After snooping around the fence for a few minutes, I rang the doorbell, and was greeted by two barking dogs and a UT college student visiting his parents for the weekend. He said his folks weren't home, but that he would be happy to show me the fruit trees. In addition to the persimmon and Asian pear visible from the street, his parents also grow several varieties of vegetables, citrus, and jujubes. I'm not a jujube expert, but their 15-ft tall trees looked like Lang to me.
The persimmon is a Fuyu or Fuyu-type non-astringent persimmon which produces bountifully every year. I've never tasted the fruit from this tree, but I'm hoping I will be allowed to collect a sample this fall. The birds go crazy over the fruit when they start to turn orange. I was very impressed with the quantity and the size of the fruit considering how dry this summer has been, although this may be due to supplemental irrigation.
The Asian pear tree was loaded to capacity. A few weeks ago one of the scaffold branches became so heavy with fruit that it actually broke. The fruit is small, approximately the size of a golf ball, yellow, and slightly russeted. I don't know if the fruit was so small because of the drought, or because they were not thinned out in the spring. The mocking birds were happily attacking the fruit, and there were so many pears I was told I could pick all the fruit I wanted. I picked a half-gallon and brought them home.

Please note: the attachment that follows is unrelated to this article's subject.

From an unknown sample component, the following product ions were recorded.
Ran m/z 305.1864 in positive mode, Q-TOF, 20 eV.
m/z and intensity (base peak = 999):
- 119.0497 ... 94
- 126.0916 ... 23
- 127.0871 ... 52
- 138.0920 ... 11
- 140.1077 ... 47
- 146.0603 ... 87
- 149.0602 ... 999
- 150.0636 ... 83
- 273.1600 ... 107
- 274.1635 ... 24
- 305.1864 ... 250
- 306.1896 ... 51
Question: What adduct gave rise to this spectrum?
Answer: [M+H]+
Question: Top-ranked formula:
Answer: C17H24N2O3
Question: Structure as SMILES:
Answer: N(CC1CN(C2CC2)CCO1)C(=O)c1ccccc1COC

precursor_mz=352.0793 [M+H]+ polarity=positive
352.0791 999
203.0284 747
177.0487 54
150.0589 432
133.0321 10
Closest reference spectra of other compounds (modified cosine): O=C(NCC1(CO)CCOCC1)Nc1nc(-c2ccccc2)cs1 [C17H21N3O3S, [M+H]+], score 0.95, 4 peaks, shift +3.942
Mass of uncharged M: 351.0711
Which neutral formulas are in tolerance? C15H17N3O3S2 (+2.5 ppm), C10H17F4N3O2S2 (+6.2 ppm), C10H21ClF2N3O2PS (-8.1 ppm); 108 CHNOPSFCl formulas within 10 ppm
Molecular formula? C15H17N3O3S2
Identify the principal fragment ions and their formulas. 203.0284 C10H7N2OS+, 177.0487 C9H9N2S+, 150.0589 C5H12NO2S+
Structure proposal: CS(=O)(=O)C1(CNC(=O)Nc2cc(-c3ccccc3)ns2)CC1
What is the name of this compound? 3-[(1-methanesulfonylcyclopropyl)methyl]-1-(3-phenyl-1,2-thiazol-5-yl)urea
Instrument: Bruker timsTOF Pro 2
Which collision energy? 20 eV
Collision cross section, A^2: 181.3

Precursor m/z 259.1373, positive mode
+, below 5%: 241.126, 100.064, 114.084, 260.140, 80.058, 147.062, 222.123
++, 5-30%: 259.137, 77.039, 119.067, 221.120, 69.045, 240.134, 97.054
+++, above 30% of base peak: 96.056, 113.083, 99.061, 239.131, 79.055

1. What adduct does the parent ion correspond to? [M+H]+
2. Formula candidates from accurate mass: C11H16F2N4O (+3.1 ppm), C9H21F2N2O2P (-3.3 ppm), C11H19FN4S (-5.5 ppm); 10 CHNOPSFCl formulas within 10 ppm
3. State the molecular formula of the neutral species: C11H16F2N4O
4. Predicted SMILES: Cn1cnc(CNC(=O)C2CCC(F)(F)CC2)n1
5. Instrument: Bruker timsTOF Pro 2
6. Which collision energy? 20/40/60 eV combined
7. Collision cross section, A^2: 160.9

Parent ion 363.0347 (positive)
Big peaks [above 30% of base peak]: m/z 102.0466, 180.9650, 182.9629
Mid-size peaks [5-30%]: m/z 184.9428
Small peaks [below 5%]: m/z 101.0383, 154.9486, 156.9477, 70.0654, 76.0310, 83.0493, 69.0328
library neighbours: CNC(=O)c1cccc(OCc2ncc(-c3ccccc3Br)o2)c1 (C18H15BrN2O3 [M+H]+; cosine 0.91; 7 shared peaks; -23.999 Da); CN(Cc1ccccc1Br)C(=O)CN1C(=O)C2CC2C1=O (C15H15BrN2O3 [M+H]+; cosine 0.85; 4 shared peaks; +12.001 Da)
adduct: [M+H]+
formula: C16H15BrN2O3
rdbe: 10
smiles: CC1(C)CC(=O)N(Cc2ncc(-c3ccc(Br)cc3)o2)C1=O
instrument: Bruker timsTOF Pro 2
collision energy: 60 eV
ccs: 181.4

A test bite on the way home was disappointing. I had often read of Asian pears being described as being "mild flavored", but these were "no flavored". To me they tasted sweet and watery, but they had no acidity or flavor to balance the sweetness. I tried several more at various stages of ripeness, but the result was always the same. I posted a picture on the Texas Rare Fruit Growers forum, where it was possibly identified as being the variety 20th Century, which is consistent with other descriptions I have read of this cultivar. Too bad. I had planned on adding an Asian pear tree to the front yard this winter, but now I'm having second thoughts. Hopefully the varieties Hosui, Shinko, and Ya Li are better flavored, but I will definitely want to try them before I plant a tree.